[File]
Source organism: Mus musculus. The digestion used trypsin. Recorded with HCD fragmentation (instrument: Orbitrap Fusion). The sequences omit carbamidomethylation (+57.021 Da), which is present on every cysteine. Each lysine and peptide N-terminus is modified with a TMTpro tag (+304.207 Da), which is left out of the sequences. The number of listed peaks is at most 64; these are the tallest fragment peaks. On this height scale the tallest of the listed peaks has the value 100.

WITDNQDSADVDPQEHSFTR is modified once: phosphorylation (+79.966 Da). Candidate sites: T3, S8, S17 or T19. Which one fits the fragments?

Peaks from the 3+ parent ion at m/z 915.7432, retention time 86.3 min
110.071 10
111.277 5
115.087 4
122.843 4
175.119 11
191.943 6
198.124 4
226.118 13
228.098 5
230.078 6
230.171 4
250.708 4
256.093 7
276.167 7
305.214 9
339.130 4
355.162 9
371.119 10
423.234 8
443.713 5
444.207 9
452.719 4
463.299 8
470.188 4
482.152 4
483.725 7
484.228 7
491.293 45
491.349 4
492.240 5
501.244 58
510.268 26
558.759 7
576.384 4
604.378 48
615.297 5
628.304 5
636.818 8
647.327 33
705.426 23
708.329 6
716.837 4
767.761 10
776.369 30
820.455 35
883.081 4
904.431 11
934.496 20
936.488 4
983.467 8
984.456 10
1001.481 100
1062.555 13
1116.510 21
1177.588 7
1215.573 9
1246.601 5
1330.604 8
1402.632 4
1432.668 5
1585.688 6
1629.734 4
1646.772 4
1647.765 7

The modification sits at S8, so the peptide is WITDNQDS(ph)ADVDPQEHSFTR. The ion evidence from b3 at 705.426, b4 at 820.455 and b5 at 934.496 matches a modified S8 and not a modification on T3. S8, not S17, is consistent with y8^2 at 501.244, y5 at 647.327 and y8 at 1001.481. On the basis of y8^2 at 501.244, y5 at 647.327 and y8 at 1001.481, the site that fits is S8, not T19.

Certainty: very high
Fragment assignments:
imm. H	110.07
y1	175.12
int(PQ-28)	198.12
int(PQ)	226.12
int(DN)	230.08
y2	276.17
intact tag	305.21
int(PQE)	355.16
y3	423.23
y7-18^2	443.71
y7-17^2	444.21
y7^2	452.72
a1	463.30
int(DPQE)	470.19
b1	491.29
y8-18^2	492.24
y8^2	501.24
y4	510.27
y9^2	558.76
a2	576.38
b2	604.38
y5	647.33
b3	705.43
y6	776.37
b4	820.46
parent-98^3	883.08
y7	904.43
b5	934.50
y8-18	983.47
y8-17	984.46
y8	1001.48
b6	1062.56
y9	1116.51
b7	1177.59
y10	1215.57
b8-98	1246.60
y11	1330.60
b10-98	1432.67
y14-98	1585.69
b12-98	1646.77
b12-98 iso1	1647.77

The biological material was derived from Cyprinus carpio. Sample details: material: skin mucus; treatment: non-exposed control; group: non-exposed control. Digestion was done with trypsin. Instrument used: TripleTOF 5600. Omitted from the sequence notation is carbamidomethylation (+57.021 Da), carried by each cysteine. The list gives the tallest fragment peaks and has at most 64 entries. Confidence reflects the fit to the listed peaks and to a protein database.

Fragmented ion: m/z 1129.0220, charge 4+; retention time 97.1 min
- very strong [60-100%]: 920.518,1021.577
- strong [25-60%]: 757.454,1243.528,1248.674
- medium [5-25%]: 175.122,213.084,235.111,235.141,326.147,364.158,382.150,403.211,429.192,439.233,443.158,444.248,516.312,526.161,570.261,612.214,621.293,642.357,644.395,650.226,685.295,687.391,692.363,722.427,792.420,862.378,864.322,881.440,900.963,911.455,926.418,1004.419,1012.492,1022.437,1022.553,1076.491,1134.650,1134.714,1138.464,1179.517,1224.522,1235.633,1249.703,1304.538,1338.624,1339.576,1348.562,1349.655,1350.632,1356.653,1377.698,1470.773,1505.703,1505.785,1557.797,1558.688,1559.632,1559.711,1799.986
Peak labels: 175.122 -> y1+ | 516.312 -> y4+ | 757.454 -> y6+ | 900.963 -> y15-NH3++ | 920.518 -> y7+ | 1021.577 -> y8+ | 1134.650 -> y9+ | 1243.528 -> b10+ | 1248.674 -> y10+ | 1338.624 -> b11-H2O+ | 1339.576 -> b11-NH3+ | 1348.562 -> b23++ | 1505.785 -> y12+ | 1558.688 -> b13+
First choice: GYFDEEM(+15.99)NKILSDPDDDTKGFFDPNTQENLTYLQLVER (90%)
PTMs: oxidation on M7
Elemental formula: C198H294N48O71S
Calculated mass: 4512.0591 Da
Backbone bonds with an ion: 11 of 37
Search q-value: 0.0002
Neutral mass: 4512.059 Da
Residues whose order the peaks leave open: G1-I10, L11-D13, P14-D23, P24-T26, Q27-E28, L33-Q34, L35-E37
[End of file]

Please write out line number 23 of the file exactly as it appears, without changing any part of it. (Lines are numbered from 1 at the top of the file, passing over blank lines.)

443.713 5